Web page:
LivAbility Magazine
A black and white photo shows the US Capitol in the background with a stage and a wheelchair ramp. A sign language interpreter on the left and Phil Pangrazio, CEO of Ability360, sits in the foreground, speaking to the crowd. A banner hangs that says "Injustice anywhere is a threat to justice everywhere" by Martin Luther King, Jr..

Summer Recap

By Phil Pangrazio, President & CEO, Ability360

For nearly 20 years, I’ve been going to the annual conference of the National Council on Independent Living (NCIL) in Washington, D.C. The conference is always a great reenergizer. It reminds me of why Ability360 exists and why we are so important. It’s also a great opportunity for us to orient some of our newer Ability360 staff to independent living philosophy and the disability rights movement. There is nothing more powerful than being hunkered down in the Grand Hyatt for five days with a thousand people with all types of disabilities. Hearing their stories! Learning and sharing experiences! Strategizing political action! Its grass roots action and organizing at its best. You can feel the energy and emotion running high throughout.

All NCIL conferences are great, but this year’s July conference was extraordinary in so many ways. First, the disability community is in the midst of a heated battle to defend the Americans with Disability Act from notification provisions, which would weaken it as we saw in Arizona. Second, the Senate healthcare vote to repeal and replace the Affordable Care Act, commonly known as Obamacare, occurred the week of the conference. Not since the passage of the ADA itself has NCIL and other disability rights groups, such as ADAPT, had such an opportunity to engage in direct action with so much at stake. The Republican “repeal and replace” agenda included massive cuts to Medicaid that surely would be devastating to the disability community. I truly believe the advocacy by NCIL, ADAPT and others made a huge difference in the final outcome on this issue.

So if you’re wondering what happened in D.C. that week, here’s some of it.  As usual, the conference attendees marched from the Grand Hyatt to the Capitol lawn where they gathered for a boisterous healthcare rally that nearly echoed to the halls of Congress. Unlike recent years, there was tremendous participation by congressional leadership, mostly from Democrats of course. Senators Nancy Pelosi, Chuck Schumer, former Senator Tom Harkin, former Secretary of Labor and current DNC chair Tom Perez and nearly a dozen other members of Congress came and fired up the large, loud and enthusiastic crowd. They really set the stage for what was next to come.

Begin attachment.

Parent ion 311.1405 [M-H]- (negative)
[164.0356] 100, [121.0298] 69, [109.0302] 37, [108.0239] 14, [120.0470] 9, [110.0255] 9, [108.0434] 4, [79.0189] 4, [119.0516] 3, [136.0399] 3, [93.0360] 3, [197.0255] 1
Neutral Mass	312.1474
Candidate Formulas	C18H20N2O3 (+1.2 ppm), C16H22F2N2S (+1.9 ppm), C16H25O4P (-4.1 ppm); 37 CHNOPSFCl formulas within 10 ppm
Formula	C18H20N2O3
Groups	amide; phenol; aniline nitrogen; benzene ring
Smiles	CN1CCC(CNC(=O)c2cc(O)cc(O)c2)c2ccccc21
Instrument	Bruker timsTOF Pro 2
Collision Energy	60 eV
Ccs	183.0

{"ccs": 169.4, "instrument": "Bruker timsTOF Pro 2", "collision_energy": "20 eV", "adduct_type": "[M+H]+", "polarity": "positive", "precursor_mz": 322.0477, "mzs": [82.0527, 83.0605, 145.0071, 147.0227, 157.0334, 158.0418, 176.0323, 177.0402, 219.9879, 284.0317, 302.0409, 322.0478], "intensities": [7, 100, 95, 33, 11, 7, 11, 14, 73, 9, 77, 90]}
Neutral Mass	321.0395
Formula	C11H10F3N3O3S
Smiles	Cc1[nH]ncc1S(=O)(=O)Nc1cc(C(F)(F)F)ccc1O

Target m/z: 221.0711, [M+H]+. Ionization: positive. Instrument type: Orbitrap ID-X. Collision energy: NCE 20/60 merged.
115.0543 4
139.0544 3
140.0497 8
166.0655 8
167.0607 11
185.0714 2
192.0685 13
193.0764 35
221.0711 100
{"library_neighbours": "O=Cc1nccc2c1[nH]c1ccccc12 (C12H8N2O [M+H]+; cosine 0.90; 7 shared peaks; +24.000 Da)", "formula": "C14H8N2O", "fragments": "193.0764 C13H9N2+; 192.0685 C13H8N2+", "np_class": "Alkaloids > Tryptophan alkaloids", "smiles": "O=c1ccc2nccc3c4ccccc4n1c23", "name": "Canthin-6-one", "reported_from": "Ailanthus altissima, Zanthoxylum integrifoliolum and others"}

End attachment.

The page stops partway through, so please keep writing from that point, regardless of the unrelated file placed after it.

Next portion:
Typically after the rally, advocates head to congress for their scheduled Hill visits. This year however, about 400 of us marched to the Hart Senate Building for a healthcare demonstration and a bit of civil disobedience. We wanted to send a message to all Senators that cuts to Medicaid were immoral and wrong for America. And boy did we! Chants of, “free our people” “no caps or cuts to Medicaid” and “our homes, not nursing homes” echoed throughout the buildings atrium as Senate staffers looked on with their cell phones recording the demonstration from the second to seventh floors. It was truly a powerful, historic and moving moment for the disability rights movement! After what seemed like 20 minutes of boisterous chanting, the police arrived en mass with bullhorns and began warning us to disband or we’d be arrested. In the end, about 65 demonstrators were arrested. The rest of us went on our way to conduct our remaining congressional visits.

Just a little more than two days later, 48 Democrats and three Republicans, Susan Collins of Maine, Lisa Murkowski of Alaska and John McCain of Arizona voted against the scaled-down Republican plan to repeal parts of the Affordable Care Act. When McCain voiced his no vote with his dramatic and memorable thumbs down sign, I was so proud to be an Arizonan. I will always believe in my heart that our advocacy had something to do with it! Now with the threat of new repeal and replace bills, our advocacy must rise again and demand a bipartisan solution that works for all Americans.

Photo courtesy of NCIL